GovLaunch – Plain Language Act Passes

Home Forums Miscellaneous GovLaunch – Plain Language Act Passes

This topic contains 7 replies, has 7 voices, and was last updated by  Stephen Peteritas 9 years, 3 months ago.

  • Author
  • #111955

    Steve Ressler
    Pretty big news…

    Senate Passes Braley Plain Language Act
    Bill to Simplify Public Documents Receives Unanimous Consent

    Washington, DC – Rep. Bruce Braley announced today the US Senate passed
    the Plain Writing Act of 2010 (H.R. 946) late Monday night. The bill
    requires the federal government to write documents, such as tax returns,
    federal college aid applications, and Veterans Administration forms in
    simple easy-to-understand language. Senator Bob Bennett (R-Utah) had
    placed a hold on the bill for months, but recently agreed to lift it after
    Braley met with him personally.

    “The Plain Writing Act requires a simple change to business-as-usual
    that’ll make a big difference for anyone who’s ever filled out a tax
    return or received a government document,” said Representative Braley.
    “This bill shows what bipartisanship can accomplish when we put aside our
    differences and work together for the common good. Writing government
    documents in plain language will increase government accountability and
    will save Americans time and money. Plain, straightforward language makes
    it easy for taxpayers to understand what the federal government is doing
    and what services it is offering.”

    In June, Braley met with Bennett to discuss the bill’s merits and try to
    alleviate any of Bennett’s concerns. After making minor changes, Bennett
    lifted his hold and the bill passed last night by unanimous consent. The
    amended Senate version will now go back to the House for final passage.

    The Plain Writing Act requires the federal government to write new
    publications, forms, and publicly distributed documents in a “clear,
    concise, well-organized” manner that follows the best practices of plain
    language writing.

    Braley introduced the Plain Language Act in February 2009. The bill
    passed the House by a widely bipartisan margin of 386-33.

    Examples of Plain Language in Use: Before and After

    Here are three before-and-after examples of how plain language was applied
    to federal documents to make them easier to understand. For more
    examples, see<>.

    Example #1: Medicare Fraud Letter (click link)

    Example #2: FDA drug warning label (click link)

    Example #3: IRS form (click links)

  • #111969

    Stephen Peteritas

    YES!!!! I can understand it now hopefully

  • #111967


    Is this law just for federal government or for state government as well?

  • #111965

    Sterling Whitehead


  • #111963

    Jenyfer Johnson

    Plain language and common sense…no wonder it took so long to pass and a politician had trouble understanding it!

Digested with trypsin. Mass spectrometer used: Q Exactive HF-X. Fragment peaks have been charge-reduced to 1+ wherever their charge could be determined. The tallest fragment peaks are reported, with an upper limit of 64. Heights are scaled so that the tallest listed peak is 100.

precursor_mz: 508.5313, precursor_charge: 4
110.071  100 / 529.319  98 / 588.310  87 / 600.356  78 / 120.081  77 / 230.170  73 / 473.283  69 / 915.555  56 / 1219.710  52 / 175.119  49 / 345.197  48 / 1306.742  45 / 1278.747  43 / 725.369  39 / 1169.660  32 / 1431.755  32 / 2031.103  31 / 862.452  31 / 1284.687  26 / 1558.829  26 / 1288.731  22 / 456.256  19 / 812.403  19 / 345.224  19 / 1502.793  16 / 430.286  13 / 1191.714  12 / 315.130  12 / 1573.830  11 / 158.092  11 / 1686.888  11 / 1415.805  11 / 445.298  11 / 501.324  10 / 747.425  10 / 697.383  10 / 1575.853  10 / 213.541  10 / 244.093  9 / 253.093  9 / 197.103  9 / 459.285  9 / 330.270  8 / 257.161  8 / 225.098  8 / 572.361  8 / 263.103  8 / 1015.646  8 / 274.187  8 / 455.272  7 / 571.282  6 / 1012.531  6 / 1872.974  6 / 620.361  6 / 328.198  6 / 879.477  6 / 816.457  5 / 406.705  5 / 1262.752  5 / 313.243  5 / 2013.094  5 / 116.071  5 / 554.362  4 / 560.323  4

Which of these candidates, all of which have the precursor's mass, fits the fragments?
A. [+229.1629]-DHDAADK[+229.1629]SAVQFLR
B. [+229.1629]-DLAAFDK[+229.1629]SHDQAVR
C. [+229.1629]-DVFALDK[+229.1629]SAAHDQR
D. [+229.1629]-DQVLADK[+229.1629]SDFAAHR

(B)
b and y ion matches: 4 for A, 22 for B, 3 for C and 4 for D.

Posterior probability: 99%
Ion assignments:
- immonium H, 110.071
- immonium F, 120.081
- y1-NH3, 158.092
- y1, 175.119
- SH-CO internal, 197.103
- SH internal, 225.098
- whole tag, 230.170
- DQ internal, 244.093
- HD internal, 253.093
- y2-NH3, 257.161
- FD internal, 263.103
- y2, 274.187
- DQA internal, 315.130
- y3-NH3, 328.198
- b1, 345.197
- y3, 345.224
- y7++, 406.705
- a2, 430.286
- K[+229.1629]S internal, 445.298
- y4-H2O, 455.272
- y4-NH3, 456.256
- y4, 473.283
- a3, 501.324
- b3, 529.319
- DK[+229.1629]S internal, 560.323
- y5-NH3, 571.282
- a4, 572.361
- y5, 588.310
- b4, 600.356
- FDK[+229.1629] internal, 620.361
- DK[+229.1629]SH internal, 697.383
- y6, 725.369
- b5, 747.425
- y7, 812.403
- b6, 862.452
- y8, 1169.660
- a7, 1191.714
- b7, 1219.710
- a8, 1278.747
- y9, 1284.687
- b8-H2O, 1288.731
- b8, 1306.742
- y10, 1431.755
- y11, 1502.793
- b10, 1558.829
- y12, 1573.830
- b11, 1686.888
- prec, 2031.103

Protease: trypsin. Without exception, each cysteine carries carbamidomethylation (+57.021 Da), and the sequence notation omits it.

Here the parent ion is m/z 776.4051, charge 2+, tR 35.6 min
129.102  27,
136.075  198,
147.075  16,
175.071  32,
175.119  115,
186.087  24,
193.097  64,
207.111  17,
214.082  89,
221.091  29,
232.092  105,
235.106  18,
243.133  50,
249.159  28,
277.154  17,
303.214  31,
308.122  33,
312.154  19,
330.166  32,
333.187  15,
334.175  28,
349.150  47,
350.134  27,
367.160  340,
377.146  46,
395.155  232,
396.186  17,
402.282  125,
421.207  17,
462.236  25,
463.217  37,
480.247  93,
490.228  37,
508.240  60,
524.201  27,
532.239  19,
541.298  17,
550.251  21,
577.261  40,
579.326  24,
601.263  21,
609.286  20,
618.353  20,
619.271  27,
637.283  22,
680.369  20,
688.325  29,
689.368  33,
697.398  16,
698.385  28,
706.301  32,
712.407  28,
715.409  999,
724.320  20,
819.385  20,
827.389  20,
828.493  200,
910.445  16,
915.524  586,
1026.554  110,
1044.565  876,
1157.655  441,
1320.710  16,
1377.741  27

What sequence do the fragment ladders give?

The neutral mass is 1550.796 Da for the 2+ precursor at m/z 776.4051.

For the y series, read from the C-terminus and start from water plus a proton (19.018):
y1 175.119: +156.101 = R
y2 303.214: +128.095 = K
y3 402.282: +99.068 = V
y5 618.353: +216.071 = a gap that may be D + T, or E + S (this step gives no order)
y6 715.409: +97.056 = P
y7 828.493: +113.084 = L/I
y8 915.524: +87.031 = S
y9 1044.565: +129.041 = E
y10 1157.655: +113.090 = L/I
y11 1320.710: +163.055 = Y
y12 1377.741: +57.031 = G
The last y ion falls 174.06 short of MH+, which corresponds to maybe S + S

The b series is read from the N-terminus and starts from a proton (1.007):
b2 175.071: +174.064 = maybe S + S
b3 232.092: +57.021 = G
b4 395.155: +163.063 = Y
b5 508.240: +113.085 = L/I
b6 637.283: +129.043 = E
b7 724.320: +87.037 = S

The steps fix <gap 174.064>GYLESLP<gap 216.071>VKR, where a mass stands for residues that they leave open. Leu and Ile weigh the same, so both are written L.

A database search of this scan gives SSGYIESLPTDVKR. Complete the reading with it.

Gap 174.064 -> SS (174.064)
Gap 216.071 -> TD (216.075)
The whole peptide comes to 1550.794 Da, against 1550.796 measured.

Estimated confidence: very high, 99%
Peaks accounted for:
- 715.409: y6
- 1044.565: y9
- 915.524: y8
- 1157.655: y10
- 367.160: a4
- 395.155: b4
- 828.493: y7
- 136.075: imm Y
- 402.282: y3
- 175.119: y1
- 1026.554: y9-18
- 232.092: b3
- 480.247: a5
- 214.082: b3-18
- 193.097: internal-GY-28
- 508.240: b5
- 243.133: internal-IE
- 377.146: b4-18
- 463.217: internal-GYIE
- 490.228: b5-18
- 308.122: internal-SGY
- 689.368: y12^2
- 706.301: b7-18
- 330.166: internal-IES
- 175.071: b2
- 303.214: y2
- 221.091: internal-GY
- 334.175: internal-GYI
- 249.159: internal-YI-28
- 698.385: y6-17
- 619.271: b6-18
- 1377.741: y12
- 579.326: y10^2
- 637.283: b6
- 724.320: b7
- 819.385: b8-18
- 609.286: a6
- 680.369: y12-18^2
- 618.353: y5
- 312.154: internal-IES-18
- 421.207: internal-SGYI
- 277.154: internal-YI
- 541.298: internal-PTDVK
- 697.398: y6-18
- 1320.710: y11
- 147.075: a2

• #111961

    Alycia Piazza

    Do you or some of your team members need training to write in plain language? Web Manager University has a course for that. Check out Leslie O’Flahavan’s two day workshop where you can bring YOUR web pages to work on – What is better then having live professional help / advise on your website during the class? The course will be held in a computer lab.

    Hurry though – registration is filling up!

  • #111959

    Mark Hammer

    As someone who works in employee surveys, I can attest that there is a perpetual battle between the policy folks, and language they use (which is often highly legalistic), and the front-line folks who need to frame/phrase things from the perspective of the citizen/employee. The two example 3s illustrate this nicely. The “before” example is what our policy and procedures requires of you, while the “after” example is dictated more by what you might be thinking at this moment.

    At the risk of taking a huge digression, nearly 25 years ago I attended a talk by world-class authority on text comprehension Walter Kintsch (from U of Col at Boulder). Kintsch noted that he had recently (at that time) had cause to consult some software documentation for something he hadn’t used in a while. In contrast to the harsh criticisms directed at software documentation (and this was the era where “For Dummies…” books were beginning), he said they were actually surprisingly well-written. However, he noted, they were written from the perspective of an expert, not a novice, and unless you already were an expert, you’d likely find them incomprehensible, not organized according to your present needs, and not explained in any useful fashion. That insight into official documentation of any sort, whether software documentation, or tax forms, is no less true today than it was in the 80’s or eras before then.

    So, while the legislation itself is supportive, the step that people have to learn to take, be granted permission to take, and actually take, is to consult with novices regularly, so as to understand what they need and want to know, and not just leave it at what you want to tell them. The basis of good writing of any sort is always being able to anticipate your reader, and the varieties of preparation they may have.

  • #111957

    Tim Evans

    Some of us OF’s have already been there, done that. Remember Jimmy Carter’s “Operation Common Sense,” under which we were tasked with re-writing all our Regulations in plain language. At my agency, “Common Sense” just became a verb, as in “Here, common-sense this.”

You must be logged in to reply to this topic.